Dealmaking experts examine the current market and what may lie ahead
As the cost of making deals continues to increase, Umberto P. Fedeli wonders what the effect will be on the M&A climate globally, domestically and right here in Northeast Ohio.
“You have more capital chasing deals than there are deals available,” says Fedeli, president and CEO at The Fedeli Group. “It’s a simple case of supply and demand. When you have more money chasing deals, the price people are paying for companies in both the public and private sectors goes up. The more you pay for something, now you have to cut costs and you have to grow because you made a major investment. The more you spend, the more execution risk you have.”
With an estimated $1.7 trillion already committed to private equity firms, according to multiple industry experts, the market is as flush with capital as it has ever been. M&A activity in Cleveland was brisk in 2017 and the fast pace of dealmaking has continued into 2018.
Stewart Kohl, co-CEO at The Riverside Co., doesn’t see any evidence that this trend will change.
“People are recognizing that it’s a frothy seller’s market, as interest rates remain quite low and there is a lot of dry powder to be spent,” Kohl says. “Savvy business owners are doing their best to make their company attractive to investors, whether they are seeking to cash out of their business or simply want a minority partner with whom to grow.”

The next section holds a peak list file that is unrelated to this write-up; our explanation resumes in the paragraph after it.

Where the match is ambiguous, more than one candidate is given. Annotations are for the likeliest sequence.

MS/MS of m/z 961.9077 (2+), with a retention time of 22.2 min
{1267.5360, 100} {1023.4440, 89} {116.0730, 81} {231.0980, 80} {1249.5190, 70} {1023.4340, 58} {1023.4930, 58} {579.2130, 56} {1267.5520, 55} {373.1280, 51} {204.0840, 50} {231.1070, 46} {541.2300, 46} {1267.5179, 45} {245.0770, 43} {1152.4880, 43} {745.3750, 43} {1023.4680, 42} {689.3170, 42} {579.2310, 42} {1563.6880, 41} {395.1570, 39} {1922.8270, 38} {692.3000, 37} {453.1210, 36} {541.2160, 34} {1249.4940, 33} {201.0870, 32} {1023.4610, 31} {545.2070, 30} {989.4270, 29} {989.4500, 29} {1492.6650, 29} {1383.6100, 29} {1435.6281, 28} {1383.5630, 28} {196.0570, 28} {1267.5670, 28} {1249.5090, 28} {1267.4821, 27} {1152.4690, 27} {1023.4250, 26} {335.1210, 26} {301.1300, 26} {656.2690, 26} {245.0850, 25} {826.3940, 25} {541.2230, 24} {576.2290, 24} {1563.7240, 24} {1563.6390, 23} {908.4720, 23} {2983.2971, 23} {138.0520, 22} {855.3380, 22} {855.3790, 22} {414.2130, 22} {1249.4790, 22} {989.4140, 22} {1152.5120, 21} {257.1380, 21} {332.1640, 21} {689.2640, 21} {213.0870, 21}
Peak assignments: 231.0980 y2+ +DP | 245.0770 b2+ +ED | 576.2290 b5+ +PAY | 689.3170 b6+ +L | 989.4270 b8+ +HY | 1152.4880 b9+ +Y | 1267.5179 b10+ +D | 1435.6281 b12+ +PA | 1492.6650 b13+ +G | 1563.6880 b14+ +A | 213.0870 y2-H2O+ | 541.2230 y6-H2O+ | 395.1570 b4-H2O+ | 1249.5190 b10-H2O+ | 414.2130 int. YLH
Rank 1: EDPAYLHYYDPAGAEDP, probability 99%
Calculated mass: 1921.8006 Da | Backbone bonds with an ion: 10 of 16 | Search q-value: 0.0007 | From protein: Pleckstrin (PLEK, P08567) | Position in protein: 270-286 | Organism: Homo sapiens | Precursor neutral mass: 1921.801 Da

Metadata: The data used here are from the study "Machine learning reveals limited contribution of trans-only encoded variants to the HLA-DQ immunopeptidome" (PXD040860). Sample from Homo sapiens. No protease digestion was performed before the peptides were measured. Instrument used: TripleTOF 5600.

We spoke with Fedeli, Kohl and several other M&A experts about what is driving the dealmaking market in 2018, and what risks might be lurking in the shadows that could threaten the positive momentum.
Get up to speed
Technology is an area that all dealmakers need to understand when studying the market, Kohl says.
“The most successful investors are those who find the disruptive companies that are harnessing technology to defeat legacy competitors, grow considerably faster than average and offer exceptional returns at exit,” Kohl says.
“Simply put, technology is advancing quickly and changing everything in our world, which means that every successful company must be a technology company on some level — nimble enough to adapt and clever enough to benefit from constant change.”
Kohl speaks from experience. In March, Riverside bought Vivid Learning Systems, one of the nation’s fastest-growing providers of online safety training, to its Health & Safety Institute platform. Technology is a factor in whatever industry you’re playing in these days.
“We used to look at the past five years of a company’s performance when evaluating their prospects, but now we concentrate much harder on where the company is likely to go in the next five years,” he says.
It can be tough to sort through all the noise, however, to find the right partner for the deal you’d like to make. SunTrust Bank’s David Neubert sees a market that is flooded with potential buyers.
“Business owners are receiving a lot of inbound calls from private equity firms and other potential buyers seeking to learn more about their businesses,” says Neubert, managing director of the Business Transition Advisory Group.
“Buyers are faced with increased deal competition, and this can make it particularly hard for a business owner seeking to grow his business through acquisition when competing with more potential buyers, such as private equity firms.”
Given this climate, Neubert says it’s more critical than ever for dealmakers to be on top of their game.